You Need Help: Is It Time To Break Up With My Therapist?

feature image via Shutterstock


Q:


I’ve been seeing a therapist on Talkspace for a year, and I don’t know if it’s… working for me? I like my therapist as a person — she’s super queer, open-minded, not fatphobic/diet-y and real down to earth. But sometimes I feel like even after I talk to her I’m not getting a lot out of it. Like, she’s good to vent to, and is a good listener, but I don’t feel like I’m getting real grounded, check-yo’ self advice from her as much as I’d like. I have BPD and am also recovering from an eating disorder, and I have a separate food therapist who is incredible and I get heaps from every session, even though I talk to her less frequently.

So… what should I do? Should I talk to my therapist about my concerns? What kinda things is it okay to expect from therapy? Should I switch therapists?

A:

First, let’s a take a second to appreciate how you’re taking care yourself! You set yourself up with a thorough support system, and you’re thinking critically about how that system can best serve your needs.

You already resonate with your Talkspace therapist’s values. Before you seek out a different therapist, talk to your current therapist about your need for more direct advice. You’re a team. It’s your therapist’s job to give you the support you’re paying for, and communicating your expectations is an integral part of the process.

If you open up to your current therapist and still don’t receive the kind of feedback you’re craving, your communication styles might not be a good match. That’s when it’s time to try a new therapist. The great news is that Talkspace saves your chat transcripts with your previous therapist, so you don’t have to rehash your whole life story with someone new.

But before you move forward with more text-based therapy, ask yourself: was it my therapist who wasn’t right for me, or was it Talkspace? I’m assuming that the food therapist you mentioned is someone you see irl. If you get more out of those sessions, in-person therapy might be more productive for you overall. Is there a way you can see your food therapist more frequently? If not, seek out a second therapist who offers in-person sessions and shares your food therapist’s style. If money is a barrier, search for slilding scale therapists in your area. Sometimes you can see a student for a much lower cost per session, and many group therapy options are sliding scale or free.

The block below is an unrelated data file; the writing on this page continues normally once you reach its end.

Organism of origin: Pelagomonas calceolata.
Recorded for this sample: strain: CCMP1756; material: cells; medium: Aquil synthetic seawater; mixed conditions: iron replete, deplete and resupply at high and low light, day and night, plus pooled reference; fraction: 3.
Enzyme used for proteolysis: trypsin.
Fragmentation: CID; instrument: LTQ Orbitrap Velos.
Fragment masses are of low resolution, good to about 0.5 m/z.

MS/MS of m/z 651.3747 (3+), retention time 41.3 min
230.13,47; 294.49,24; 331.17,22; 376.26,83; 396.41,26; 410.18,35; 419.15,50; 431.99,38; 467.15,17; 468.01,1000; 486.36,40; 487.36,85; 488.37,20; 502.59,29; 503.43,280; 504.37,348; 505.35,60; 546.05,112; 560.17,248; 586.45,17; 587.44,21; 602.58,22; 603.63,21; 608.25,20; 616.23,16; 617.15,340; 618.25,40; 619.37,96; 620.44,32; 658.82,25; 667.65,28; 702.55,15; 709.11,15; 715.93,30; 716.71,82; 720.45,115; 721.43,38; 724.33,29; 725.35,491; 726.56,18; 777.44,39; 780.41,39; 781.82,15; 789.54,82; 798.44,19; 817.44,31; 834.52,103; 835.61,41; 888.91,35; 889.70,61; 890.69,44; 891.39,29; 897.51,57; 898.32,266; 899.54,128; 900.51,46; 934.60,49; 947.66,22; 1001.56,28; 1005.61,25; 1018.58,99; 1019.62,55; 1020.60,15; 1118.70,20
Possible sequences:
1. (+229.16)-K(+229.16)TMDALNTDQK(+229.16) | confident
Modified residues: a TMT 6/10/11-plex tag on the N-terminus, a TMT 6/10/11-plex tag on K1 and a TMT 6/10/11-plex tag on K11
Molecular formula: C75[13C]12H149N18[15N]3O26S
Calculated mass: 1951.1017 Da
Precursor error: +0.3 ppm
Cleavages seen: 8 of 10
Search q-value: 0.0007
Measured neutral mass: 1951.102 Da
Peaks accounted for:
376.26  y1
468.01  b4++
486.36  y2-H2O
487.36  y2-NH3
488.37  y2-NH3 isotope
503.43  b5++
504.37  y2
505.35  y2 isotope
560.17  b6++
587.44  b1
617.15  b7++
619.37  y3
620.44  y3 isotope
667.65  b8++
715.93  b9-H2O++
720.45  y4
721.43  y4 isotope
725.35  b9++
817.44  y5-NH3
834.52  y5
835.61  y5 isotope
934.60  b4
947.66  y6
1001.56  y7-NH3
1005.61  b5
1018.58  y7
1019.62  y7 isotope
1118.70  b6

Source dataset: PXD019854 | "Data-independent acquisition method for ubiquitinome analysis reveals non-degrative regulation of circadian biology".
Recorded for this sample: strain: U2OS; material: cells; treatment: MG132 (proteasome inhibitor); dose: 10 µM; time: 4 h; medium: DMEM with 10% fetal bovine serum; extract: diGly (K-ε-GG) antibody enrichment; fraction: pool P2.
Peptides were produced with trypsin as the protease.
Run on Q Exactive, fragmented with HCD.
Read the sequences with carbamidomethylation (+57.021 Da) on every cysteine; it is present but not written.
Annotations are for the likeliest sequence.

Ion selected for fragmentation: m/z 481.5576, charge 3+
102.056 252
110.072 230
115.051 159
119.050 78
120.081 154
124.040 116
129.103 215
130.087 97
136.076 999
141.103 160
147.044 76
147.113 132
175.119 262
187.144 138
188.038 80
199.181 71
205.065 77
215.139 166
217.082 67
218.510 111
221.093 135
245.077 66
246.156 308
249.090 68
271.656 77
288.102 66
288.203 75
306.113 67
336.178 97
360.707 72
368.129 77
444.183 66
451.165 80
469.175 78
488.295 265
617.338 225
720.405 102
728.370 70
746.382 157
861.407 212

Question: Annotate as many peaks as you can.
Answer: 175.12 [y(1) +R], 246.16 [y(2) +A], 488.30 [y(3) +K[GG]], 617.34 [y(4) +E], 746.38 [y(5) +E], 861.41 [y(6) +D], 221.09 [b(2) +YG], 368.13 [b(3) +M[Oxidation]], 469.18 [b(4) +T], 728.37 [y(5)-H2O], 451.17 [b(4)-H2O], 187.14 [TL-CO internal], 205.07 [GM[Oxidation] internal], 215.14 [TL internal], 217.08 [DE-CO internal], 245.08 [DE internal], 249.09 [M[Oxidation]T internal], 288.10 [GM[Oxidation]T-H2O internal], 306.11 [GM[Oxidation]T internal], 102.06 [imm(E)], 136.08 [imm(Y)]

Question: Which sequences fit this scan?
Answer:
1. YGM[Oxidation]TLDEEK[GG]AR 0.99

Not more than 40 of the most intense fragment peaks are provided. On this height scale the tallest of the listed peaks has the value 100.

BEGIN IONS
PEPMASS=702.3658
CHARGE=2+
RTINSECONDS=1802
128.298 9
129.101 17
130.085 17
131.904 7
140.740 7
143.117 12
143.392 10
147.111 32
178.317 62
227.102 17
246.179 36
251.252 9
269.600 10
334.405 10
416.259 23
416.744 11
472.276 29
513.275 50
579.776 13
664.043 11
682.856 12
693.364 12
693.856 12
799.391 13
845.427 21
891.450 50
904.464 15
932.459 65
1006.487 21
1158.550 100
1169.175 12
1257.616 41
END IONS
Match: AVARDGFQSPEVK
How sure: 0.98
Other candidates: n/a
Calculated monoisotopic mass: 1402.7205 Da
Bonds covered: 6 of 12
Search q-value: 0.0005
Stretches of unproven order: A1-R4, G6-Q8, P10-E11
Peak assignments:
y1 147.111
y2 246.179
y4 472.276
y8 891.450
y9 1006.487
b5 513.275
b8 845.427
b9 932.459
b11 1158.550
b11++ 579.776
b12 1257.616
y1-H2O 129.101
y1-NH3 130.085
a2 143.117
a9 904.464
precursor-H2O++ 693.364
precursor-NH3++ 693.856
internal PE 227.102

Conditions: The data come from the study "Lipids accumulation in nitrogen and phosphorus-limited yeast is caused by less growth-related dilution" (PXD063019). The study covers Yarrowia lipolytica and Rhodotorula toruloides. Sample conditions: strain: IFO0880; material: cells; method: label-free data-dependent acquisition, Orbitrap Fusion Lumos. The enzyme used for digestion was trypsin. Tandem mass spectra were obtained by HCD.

While you’re moving towards better support from professionals, put extra emphasis on the ways you’re taking care of yourself. Maybe spend some extra time journaling, meditate a little longer, spend more time outside — whatever gives you release and structure. Remind yourself that you’re doing a great job using the tools that are available to you and assessing how they serve you. It takes time to build the right support system, and you’re definitely on your way!


You can chime in with your advice in the comments and submit your own questions any time.

Malic White is a Chicago-based writer, comedian and actor. Follow Malic on Twitter and find upcoming shows on Malic's website.

Malic has written 35 articles for us.

6 Comments

  1. Fwiw, I did some training to be a volunteer support person with a mental health org, and one of the principles of counselling they drummed into us was to make space for clients to draw their own conclusions rather than giving specific advice. Your therapist may favour the same approach, so I second the recommendation to directly ask for advice when you feel like you’re not getting anywhere on your own.

  2. Also text-based therapy might not be as helpful as in person, if we use attachment theory and Polyvagal theory as a base. A lot of the benefit might just come from being in a room for an hour with a healthy nervous system, practicing safe&social cues (like eye contact, prosodic voice, etc).

    Something to consider.

  3. If cost is an issue I would recommend open path psychotherapy. There’s a one time fee to join, but it gives you access to a network of therapists who have agreed to provide sliding scale slots that go as low as $30 a session.

  4. It sounds like this person is doing well, but BPD and eating disorder recovery can be very serious. If the Talkspace therapist does not feel effective (particularly if they are not using Dialectical Behavioral Therapy) then they should work to find someone new, but don’t break up until you have a new therapist.

Contribute to the conversation...

Yay! You've decided to leave a comment. That's fantastic. Please keep in mind that comments are moderated by the guidelines laid out in our comment policy. Let's have a personal and meaningful conversation and thanks for stopping by!